Lawrence Wright is a staff writer for The New Yorker and the author of eight previous books of nonfiction, including The Looming Tower, Going Clear, and Thirteen Days in September, and one novel, God’s Favorite. His books have received many prizes and honors, including a Pulitzer Prize for The Looming Tower. He is also a playwright and screenwriter. His newest book is The Terror Years: From al-Qaeda to the Islamic State.
Malcolm Wrightson Nance is a counter-terrorism and intelligence advisor for the U.S. government’s Special Operations, Homeland Security and Intelligence agencies. Over 34 years, Mr. Nance participated in field and combat intelligence activity including experience as an Arabic-speaking special intelligence collections operator, field interrogator as well as providing clandestine anti- & counter-terrorism support to national intelligence agencies and assets. A former Navy intelligence officer, he deployed on numerous clandestine anti-terrorism and counter-terrorism intelligence, special reconnaissance operations in the Balkans, Middle East, and sub-Saharan Africa in direct support or seconded to the principle agencies of the Special Operations and Intelligence Community.
He served his last four years in the US Navy as a master training specialist and instructor at the US Navy Survival, Evasion, Resistance and Escape (SERE) School in Coronado, California. He conceptualized and implemented the Advanced Terrorism, Abduction and Hostage Survival school (ATAHS) in resisting torture, exploitation and escaping terrorist captivity from 1997-2001. At ATAHS he created and led the terrorism training team formed to simulate the Al-Qaeda organization and its attacks for Tier-1 National Mission Units and select members of the US intelligence community in the pre-9/11 era.
Mia Bloom, Professor of Communication at Georgia State University, conducts ethnographic research in Europe, the Middle East and South Asia and speaks eight languages. Bloom has authored books and articles on terrorism including Dying to Kill: The Allure of Suicide Terror, Bombshell: Women and Terror, and Small Arms: Children and Terror (2017) with John Horgan. She is a former term member of the Council on Foreign Relations and held research/teaching appointments at Princeton, Cornell, Harvard and McGill Universities. Bloom has a PhD in political science from Columbia University, a Masters in Arab Studies from Georgetown and a Bachelors from McGill in Russian, Islamic and Middle Eastern Studies.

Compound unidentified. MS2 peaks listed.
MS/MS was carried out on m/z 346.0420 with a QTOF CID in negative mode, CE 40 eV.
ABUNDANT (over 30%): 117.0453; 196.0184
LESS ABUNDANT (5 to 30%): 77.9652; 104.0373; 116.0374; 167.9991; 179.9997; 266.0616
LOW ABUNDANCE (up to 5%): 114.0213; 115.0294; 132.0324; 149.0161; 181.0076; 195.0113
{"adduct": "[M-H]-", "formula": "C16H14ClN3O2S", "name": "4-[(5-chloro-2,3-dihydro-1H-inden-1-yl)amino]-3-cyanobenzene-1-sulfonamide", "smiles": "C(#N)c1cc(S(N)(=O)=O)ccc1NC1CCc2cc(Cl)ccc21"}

Mubin Shaikh was born and raised in Canada but an identity crisis at age 18 set him on a course of radicalization into extremism. The attacks of 9/11 made him reconsider his views and he moved to Syria to study Islam, coming to reject extremism as anti Islamic. Returning to Canada, he began working as an undercover counterterrorism operative for the government and is considered an expert on various terrorism-related topics, especially due to his work on the ISIS file. He has a Master of Policing, Intelligence and Counter Terrorism, and is completing a PhD in the Psychology of Terrorism. He also trains police, intelligence, military and special forces in counterterrorism-related subjects.
Moderated by: Karen J. Greenberg
Karen J. Greenberg founded the Center on National Security at Fordham University School of Law in September 2011, and currently serves as its director. She is widely cited as a leading expert on national security and terrorism in The New York Times, The Washington Post, the Los Angeles Times, The Daily Show, and many other media outlets. Greenberg is the author or editor of six books including The Least Worst Place: Guantanamo's First 100 Days, which was selected as one of the best books of 2009 by The Washington Post and Slate.com. Her latest book, Rogue Justice: The Making of the Security State, which explores the War on Terror's impact on justice and law in America, was published in May 2016.